Biologically-inspired materials can be engineered with dynamic, information-rich functionality to manipulate molecular transport and elucidate cancer biology. In this seminar, I will present recent results from my group to pattern 2D material coatings and understand the epithelial-mesenchymal transition in cancer. First, we utilize mechanical deformations to wrinkle and crumple graphene oxide membranes into hierarchical architectures. We find that sequences of mechanical deformations generate unique structural features, suggestive of a mechanically encoded memory. These ultrastretchable coatings exhibit outstanding chemical resistance and may be utilized for smart fabrics and soft devices. Second, we investigate how mammary epithelial cells transition from a fluid-like “unjammed” phase to a solid-like “jammed” phase. We show that these collective behaviors exhibit striking analogies with a gelation-like mechanism during the diffusion limited aggregation of non-living colloidal particles. Finally, we analyze the disorganization and dissemination of multicellular clusters cultured in 3D matrix, which exhibit both collective and individual invasion phenotypes with distinct topological and traction signatures. These emergent phenomena in living and non-living systems exhibit striking analogies, which may enable new fundamental insights into the morphogenesis of tissues and tumors, as well as unconventional fabrication strategies to pattern nanomaterials.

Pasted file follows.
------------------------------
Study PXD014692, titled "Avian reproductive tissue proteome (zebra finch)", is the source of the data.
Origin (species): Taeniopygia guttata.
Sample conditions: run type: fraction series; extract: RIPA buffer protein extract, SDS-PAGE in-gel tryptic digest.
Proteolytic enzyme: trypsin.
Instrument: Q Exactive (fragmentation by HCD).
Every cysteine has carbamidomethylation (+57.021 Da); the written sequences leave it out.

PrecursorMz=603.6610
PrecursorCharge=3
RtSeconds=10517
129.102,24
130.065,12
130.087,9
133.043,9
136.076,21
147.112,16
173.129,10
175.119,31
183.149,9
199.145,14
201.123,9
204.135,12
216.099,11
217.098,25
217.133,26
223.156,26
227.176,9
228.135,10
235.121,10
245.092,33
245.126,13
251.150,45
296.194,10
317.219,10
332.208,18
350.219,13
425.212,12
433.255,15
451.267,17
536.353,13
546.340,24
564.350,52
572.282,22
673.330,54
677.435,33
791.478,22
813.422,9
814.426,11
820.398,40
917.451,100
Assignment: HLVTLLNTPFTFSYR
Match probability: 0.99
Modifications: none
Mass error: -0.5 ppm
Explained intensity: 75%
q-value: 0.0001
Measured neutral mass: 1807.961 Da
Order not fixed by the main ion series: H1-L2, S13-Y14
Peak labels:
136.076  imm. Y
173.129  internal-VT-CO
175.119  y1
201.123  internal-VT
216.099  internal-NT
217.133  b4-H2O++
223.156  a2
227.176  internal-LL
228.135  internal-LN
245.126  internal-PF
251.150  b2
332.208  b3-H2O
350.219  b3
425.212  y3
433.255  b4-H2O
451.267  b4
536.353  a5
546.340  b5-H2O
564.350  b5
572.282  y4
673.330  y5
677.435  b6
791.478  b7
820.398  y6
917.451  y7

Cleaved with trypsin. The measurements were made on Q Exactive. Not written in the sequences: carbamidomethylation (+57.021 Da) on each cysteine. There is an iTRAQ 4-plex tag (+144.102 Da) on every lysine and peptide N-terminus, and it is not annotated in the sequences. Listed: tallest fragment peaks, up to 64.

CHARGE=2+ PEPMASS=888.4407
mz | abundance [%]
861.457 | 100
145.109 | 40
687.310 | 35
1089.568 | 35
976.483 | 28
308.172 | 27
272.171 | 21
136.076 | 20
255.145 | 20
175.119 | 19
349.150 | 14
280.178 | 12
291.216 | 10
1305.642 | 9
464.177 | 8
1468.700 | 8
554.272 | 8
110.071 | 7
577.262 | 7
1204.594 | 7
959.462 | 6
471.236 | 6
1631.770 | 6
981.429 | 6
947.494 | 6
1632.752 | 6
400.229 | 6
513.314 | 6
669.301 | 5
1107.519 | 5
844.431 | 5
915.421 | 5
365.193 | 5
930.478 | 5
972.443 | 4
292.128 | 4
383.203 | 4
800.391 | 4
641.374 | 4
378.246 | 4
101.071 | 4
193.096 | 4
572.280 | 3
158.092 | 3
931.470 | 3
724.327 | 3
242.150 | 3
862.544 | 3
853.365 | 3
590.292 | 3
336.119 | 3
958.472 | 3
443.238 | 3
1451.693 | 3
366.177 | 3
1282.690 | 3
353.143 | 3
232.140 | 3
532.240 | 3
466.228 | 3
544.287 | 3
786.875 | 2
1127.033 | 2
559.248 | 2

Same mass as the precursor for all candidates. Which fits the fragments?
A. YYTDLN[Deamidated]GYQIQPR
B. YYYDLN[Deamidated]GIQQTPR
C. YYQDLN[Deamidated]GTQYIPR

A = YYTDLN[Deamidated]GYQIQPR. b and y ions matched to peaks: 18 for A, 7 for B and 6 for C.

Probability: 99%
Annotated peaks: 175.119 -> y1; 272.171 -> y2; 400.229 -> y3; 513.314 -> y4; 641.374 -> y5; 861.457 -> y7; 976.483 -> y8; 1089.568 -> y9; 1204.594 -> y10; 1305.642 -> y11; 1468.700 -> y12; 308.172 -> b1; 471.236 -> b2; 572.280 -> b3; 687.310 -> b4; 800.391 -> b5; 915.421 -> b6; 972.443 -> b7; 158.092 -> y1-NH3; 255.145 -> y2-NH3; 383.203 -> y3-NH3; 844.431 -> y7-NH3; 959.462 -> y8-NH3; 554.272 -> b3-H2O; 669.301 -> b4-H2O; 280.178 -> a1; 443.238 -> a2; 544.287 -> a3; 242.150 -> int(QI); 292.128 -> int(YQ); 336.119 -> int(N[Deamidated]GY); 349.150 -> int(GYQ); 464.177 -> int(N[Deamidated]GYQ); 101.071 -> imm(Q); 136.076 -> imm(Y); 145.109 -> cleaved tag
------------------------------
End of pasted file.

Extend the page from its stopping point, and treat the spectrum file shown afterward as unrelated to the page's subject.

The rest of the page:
Ian Wong engineers new miniaturized technologies based on BioMEMS and microfluidics to investigate cancer cell invasion, drug resistance, and heterogeneity. He is also interested in the unconventional fabrication of bio and nano materials using self-assembly and 3D printing. He received his A.B. magna cum laude in Applied Mathematics from Harvard University and Ph.D. in Materials Science & Engineering at Stanford University. He subsequently completed postdoctoral training with Mehmet Toner and Daniel Irimia at the Center for Engineering in Medicine at Massachusetts General Hospital. He is currently an assistant professor of engineering and pathology at Brown University. He has been recognized with an NSF Graduate Research Fellowship, a Damon Runyon Cancer Research Fellowship, the Brown University Pierrepont Award for Outstanding Advising, and as a Lab on a Chip Emerging Investigator.